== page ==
Maccabi Haifa took second place in the Israeli top league, giving it the opportunity to play in the qualifying rounds for the European Conference League, while Hapoen Beer Sheva came third in the Israeli premier league.

One of the Polish clubs based in Łódz has a history of antisemitism.

In 2016, a group of ŁKS Łódz hooligans set fire to “Jewish” effigies and paraded a banner calling for the burning of Jews. Years earlier in 2013, fans of the same team invited visitors to an indoor tournament to play a game in which they could throw objects at “Jews,” models dressed in uniforms of the club’s rival, Widzew Łódź. A sign next to the game informed players that for a meager price they would be given “three throws at the Jews.”

Antisemitism is increasingly creeping into Polish politics as well.

Last week a virulently antisemitic member of the Polish parliament who extinguished the candles of a lit Hanukkah menorah with a fire extinguisher won a seat in the European Parliament elections, riding a wave of far-right success across the continent.

The post Poland Bans Israeli Soccer Teams From Major City Due to ‘Safety’ Concerns first appeared on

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Filmmaker Quentin Tarantino Harassed in NYC by Anti-Israel Media Personality For Being a ‘Zionist’

Quentin Tarantino being harassed by anti-Israel media personality “Crackhead Barney.” Photo: YouTube screenshot

A notorious anti-Israel social media personality accosted filmmaker Quentin Tarantino at a New York City restaurant and called him a “Zionist piece of s–t.”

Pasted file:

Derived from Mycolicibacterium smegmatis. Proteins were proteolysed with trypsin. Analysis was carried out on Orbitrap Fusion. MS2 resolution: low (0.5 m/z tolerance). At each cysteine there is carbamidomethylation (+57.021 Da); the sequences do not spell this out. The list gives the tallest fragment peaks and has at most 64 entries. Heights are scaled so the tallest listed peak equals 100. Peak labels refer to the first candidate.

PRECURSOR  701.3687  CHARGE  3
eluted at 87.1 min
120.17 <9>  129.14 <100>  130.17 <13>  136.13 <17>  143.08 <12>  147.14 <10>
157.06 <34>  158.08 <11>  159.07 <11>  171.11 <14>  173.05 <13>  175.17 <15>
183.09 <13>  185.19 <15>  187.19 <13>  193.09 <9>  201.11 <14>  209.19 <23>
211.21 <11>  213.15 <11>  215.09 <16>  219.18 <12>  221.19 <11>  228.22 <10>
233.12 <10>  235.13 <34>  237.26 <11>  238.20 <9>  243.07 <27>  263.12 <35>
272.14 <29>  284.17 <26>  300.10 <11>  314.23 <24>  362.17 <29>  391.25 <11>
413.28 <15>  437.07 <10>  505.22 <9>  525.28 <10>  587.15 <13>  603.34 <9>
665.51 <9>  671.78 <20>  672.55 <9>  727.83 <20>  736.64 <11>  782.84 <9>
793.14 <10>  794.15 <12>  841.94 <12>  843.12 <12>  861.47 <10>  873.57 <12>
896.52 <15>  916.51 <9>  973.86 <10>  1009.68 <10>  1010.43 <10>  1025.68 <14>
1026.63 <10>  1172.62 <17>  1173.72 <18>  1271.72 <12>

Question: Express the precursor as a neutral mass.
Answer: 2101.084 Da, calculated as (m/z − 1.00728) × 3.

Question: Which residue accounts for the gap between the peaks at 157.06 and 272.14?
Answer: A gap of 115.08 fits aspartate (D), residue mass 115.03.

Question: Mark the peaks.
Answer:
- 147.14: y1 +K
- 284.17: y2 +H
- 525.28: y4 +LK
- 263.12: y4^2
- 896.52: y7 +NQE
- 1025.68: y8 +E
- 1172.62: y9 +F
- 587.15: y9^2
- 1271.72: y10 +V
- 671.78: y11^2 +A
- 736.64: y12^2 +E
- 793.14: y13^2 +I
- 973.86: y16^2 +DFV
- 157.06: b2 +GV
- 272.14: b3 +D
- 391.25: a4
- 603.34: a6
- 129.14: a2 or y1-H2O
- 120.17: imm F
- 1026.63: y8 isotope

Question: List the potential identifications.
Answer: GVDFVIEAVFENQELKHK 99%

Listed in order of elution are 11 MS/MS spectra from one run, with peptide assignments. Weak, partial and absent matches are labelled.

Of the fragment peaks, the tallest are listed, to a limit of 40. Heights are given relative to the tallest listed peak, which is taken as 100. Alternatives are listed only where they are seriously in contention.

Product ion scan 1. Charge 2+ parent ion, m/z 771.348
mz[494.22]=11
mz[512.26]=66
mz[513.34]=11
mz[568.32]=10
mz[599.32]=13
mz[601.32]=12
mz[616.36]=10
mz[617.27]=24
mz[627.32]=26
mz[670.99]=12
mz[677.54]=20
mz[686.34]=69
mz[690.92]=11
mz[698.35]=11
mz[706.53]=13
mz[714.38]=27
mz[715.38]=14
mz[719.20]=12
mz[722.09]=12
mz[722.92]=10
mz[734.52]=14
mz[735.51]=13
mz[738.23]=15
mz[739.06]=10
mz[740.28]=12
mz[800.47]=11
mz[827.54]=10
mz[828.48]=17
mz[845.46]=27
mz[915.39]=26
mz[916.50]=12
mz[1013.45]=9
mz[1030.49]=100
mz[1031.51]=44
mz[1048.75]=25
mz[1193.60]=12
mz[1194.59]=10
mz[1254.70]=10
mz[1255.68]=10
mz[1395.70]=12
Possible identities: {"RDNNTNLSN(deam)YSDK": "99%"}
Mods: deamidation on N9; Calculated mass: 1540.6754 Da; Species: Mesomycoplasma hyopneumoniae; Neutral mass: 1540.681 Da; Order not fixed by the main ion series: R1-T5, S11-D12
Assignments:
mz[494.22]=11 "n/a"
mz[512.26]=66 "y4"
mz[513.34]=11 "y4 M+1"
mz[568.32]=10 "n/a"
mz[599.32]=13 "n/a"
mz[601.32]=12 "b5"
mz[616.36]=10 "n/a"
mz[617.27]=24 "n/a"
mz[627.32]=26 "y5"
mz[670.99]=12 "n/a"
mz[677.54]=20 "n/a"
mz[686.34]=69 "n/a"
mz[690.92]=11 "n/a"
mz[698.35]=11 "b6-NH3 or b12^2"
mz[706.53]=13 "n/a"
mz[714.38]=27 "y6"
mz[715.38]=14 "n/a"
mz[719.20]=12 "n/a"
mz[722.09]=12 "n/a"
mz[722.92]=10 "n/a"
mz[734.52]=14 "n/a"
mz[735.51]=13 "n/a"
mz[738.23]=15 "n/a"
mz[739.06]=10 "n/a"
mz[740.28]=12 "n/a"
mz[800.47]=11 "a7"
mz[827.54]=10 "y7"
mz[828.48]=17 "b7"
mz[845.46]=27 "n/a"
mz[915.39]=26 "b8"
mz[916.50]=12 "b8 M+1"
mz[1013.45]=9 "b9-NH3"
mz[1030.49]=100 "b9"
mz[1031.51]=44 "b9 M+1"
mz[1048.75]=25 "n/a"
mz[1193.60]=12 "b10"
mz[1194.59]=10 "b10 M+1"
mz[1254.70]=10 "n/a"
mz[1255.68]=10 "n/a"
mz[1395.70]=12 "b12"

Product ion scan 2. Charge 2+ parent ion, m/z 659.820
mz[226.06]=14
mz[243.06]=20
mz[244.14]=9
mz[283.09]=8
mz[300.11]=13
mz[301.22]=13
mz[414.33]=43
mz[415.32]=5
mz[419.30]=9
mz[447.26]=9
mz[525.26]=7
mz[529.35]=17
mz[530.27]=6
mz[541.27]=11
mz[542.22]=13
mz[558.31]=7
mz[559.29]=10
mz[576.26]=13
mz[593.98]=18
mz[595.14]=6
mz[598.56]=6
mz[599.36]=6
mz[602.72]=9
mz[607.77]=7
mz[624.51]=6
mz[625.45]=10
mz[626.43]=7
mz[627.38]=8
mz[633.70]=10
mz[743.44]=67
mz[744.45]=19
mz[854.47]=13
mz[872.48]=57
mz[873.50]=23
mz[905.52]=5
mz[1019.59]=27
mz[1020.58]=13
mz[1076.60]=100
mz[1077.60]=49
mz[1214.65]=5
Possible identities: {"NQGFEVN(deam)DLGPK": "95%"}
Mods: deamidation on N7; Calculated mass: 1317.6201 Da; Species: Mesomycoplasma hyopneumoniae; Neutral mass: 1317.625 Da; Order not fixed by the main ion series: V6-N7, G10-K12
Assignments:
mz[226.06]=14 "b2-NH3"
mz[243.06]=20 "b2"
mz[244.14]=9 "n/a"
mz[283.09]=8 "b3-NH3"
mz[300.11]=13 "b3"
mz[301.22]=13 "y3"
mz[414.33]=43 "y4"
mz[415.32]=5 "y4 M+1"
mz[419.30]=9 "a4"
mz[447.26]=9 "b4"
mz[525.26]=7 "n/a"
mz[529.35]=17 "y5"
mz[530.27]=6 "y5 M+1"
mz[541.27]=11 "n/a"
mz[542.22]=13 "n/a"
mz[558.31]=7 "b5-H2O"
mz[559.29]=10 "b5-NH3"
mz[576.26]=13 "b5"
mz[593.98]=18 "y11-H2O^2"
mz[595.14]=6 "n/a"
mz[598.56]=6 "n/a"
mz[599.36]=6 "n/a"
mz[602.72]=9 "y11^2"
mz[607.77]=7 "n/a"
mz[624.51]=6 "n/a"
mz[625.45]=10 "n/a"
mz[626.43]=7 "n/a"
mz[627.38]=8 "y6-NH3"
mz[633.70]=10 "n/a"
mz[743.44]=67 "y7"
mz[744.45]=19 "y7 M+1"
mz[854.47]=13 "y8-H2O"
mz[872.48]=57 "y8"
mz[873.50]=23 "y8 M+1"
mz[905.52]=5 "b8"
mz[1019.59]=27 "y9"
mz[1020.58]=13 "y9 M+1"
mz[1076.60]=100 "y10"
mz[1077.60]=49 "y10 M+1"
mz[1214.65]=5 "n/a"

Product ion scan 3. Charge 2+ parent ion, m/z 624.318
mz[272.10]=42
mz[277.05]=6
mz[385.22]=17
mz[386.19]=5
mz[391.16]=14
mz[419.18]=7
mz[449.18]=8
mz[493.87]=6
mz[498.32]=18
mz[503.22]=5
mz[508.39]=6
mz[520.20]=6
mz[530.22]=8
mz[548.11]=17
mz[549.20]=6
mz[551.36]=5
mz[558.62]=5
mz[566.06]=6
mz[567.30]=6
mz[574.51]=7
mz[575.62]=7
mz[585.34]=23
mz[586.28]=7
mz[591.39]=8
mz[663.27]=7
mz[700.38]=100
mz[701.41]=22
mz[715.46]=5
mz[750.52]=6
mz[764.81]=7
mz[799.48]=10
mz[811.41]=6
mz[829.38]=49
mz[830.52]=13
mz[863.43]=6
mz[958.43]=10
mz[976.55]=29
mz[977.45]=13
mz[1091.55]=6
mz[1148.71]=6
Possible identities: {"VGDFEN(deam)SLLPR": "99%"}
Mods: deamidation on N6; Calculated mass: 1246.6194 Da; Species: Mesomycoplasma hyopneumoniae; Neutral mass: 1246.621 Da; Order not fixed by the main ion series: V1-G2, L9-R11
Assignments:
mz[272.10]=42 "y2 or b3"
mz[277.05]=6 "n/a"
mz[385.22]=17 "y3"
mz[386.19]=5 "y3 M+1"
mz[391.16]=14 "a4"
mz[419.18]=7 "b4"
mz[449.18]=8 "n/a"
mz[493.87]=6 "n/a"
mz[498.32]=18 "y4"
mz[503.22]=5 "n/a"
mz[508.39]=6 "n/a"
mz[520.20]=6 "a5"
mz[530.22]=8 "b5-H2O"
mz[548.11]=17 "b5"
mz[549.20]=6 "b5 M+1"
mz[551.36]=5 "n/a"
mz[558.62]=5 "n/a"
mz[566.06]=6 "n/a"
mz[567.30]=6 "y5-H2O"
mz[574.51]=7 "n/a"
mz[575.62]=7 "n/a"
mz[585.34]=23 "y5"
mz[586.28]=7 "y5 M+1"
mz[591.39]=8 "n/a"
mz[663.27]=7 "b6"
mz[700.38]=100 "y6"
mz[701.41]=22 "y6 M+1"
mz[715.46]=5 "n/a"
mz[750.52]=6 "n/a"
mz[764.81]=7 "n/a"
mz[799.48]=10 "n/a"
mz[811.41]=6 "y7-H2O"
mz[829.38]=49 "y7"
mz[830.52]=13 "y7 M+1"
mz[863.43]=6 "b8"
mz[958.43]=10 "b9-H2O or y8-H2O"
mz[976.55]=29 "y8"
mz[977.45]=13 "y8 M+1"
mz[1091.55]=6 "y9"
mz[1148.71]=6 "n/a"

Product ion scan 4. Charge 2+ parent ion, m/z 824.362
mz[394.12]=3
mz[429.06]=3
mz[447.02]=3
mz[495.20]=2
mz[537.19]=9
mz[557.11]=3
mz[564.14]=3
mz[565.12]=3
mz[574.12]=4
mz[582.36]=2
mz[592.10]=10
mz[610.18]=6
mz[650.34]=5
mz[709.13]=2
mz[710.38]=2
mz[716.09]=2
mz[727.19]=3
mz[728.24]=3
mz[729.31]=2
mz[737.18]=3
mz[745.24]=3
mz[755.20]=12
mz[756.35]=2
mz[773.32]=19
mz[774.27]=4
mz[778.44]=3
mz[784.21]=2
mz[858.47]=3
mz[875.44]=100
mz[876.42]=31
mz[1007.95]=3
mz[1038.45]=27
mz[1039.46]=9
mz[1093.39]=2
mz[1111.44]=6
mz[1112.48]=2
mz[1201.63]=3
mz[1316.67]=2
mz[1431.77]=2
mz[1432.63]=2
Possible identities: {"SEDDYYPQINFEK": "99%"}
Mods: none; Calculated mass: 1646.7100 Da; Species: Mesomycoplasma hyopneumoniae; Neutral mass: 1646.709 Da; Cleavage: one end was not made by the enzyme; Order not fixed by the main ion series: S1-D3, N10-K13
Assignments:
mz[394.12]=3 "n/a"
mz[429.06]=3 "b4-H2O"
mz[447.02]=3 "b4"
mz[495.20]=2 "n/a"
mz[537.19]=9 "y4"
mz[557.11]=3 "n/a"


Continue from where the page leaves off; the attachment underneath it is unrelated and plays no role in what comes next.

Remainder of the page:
A woman known online as “Crackhead Barney” shared a video on Saturday of her confrontation with the “Django Unchained” director, 61, as he was eating alone inside a restaurant on St. Marks Place. She approached his table and shouted, “Quentin Tarantino, say ‘Free Palestine!’ Why are you a Zionist piece of s__t?!” Tarantino remained silent as Barney repeated herself and then asked him, “Going to Israel?” as workers from the establishment tried to make her leave the restaurant.

When Tarantino left the eatery, a rowdy crowd awaited him outside including Barney, who confronted him again. She repeatedly shouted “Free Palestine” and asked the director to “say ni–er” multiple times while also exposing herself to the “Pulp Fiction” director. The crowd of people outside the restaurant also chanted “Toes! Toes!” which is seemingly a nod to the director’s fixation with showcasing feet in his movies.

Tarantino is married to Israeli singer Daniella Pick, who is the daughter of legendary Israeli pop musician Svika Pick. The couple live in Tel Aviv with their two children and Tarantino spoke in 2021 about learning Hebrew. In 2022, he received an honorary degree from the Hebrew University of Jerusalem. Shortly after the Oct. 7 Hamas terrorist attacks in Israel, Tarantino visited an army base in southern Israel and met with Israel Defense Force (IDF) troops.

Earlier this year, Barney harassed actor Alec Baldwin inside a coffee shop in New York City and recorded their confrontation on her cellphone. She told the actor, “Free Palestine … F–k Israel, F–k Zionism.” She repeatedly asked Baldwin to also say “Free Palestine” and when she would not back down, Baldwin eventually knocked Barney’s phone from her hands.